Anonymous said...

Two things I didn't know I couldn't live without...GPS in my car, and an iPhone. Ahhh, capitalism!

hank said...

you're not alone my friend! i'm still rockin the razr myself & my first cell ever, from '09 - agreed on the gps - esp given my upstate meanderings, but i do dig maps.

Bob Fingerman said...

As a person who owns an iPHone 4 and has sometimes grudgingly/sometimes enthusiastically/always vaguely queasily rolled along with the tide of technological progress, I completely agree with your thesis. Whenever I see a big ol' CRT TV on the curb these days I know (not think, know) that it still works perfectly but that its owner just upgraded to an HDTV. Our 32" Sony is in storage in my in-laws' basement because I simply couldn't bear to throw it away (it works great and is 16 years old), and no one wanted it. A 32" TV and no one wanted it. That is a decadent society, friend. Granted, I'm loving my new HDTV viewing experience (especially for gaming), but that TV was fine. An honest electronics salesman (I guess some exist), after Michele asked him how long he thought our old Sony would last (she was inquiring with an eye toward replacing it free of guilt), told her, "If you're waiting for that thing to die, it won't. It'll last forever." You won't hear that sentiment expressed about anything made today, even if it's true.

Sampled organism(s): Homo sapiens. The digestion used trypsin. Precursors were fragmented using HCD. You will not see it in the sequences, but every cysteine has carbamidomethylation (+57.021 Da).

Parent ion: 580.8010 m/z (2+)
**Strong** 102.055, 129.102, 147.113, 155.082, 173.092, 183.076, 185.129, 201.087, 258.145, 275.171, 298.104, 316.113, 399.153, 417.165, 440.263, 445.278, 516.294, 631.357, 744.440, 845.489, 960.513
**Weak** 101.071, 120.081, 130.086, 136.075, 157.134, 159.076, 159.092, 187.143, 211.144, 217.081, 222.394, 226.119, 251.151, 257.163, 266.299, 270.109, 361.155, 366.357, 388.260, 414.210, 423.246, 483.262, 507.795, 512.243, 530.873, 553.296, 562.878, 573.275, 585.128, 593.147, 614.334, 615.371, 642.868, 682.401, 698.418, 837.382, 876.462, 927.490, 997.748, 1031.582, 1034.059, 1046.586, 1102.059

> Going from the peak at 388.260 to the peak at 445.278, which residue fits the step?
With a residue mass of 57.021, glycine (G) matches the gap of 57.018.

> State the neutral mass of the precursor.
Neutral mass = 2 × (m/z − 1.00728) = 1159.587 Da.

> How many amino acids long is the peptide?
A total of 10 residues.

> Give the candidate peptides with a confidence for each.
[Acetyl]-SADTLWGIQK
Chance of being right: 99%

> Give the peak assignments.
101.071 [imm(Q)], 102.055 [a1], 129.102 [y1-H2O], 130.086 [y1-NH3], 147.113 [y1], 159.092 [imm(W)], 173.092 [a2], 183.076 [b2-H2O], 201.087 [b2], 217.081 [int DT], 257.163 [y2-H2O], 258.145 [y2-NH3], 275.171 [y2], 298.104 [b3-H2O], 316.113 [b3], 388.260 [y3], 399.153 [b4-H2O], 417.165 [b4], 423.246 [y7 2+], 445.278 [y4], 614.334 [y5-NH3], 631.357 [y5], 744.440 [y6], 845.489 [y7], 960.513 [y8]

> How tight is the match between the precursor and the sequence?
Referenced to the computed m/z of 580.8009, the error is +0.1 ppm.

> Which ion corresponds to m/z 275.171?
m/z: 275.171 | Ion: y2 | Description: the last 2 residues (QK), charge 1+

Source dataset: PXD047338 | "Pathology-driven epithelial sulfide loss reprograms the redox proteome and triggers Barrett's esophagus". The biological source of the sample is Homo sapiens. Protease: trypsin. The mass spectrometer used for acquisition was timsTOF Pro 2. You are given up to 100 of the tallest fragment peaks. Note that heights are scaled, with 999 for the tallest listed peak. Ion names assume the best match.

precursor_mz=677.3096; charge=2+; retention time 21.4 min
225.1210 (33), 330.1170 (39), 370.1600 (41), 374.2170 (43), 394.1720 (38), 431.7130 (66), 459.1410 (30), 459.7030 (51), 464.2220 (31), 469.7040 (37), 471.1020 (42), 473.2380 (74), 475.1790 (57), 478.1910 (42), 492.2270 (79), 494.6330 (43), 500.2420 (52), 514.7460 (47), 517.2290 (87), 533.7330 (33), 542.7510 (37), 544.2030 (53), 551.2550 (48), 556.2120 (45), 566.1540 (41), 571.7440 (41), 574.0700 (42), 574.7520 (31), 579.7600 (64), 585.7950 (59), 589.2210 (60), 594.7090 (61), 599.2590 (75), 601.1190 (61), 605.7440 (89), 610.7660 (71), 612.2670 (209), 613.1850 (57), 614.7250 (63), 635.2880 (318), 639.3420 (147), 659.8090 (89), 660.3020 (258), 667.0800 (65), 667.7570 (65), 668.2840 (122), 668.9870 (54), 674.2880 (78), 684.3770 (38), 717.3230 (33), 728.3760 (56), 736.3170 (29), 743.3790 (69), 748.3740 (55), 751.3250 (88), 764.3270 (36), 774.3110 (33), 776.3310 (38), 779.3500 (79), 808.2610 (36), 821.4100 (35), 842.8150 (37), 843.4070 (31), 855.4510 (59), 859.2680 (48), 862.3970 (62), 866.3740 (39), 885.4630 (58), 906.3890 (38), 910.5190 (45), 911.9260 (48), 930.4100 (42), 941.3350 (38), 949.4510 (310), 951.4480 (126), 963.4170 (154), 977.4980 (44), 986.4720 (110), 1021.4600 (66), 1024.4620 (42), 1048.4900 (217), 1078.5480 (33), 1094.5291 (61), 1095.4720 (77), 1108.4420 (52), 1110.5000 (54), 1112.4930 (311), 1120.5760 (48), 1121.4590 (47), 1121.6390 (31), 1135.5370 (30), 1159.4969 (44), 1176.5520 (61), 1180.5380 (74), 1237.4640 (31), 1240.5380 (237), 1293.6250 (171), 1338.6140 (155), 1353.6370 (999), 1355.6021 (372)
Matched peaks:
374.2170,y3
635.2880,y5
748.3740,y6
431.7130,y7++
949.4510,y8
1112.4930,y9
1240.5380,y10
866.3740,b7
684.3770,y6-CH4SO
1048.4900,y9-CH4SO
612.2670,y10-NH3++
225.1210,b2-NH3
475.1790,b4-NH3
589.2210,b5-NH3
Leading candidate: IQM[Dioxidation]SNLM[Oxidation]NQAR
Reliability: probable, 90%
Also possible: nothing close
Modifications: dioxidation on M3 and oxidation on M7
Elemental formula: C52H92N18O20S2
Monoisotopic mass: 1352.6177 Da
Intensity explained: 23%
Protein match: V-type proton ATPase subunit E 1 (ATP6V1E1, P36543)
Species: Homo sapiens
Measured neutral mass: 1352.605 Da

chris razz said...

As always a good read! My iphone was stolen on vaca (all the thieves have to do is remove the sim card and it is "their" phone) I am lost without it. Not eligible for upgrade & AT&T would not insure it... so to replace would be $700+! Now using a $10 go phone and remembering being wowed by that flip phone technology more than a decade ago... now it seems so awkward and inefficient. As an added bonus... everyone is now giving me the uncomfortable avert your gaze from the poor retard move whenever i use it.

bill said...

I can't wait to get the Interdimensional IModule!

also my captcha word is pusbacks.

Jape said...

Once, when I was at a banquet (in 2004), I pulled out my Nokia. The woman next to me snorted, "Your phone is so big!"

"It didn't used to be," I replied.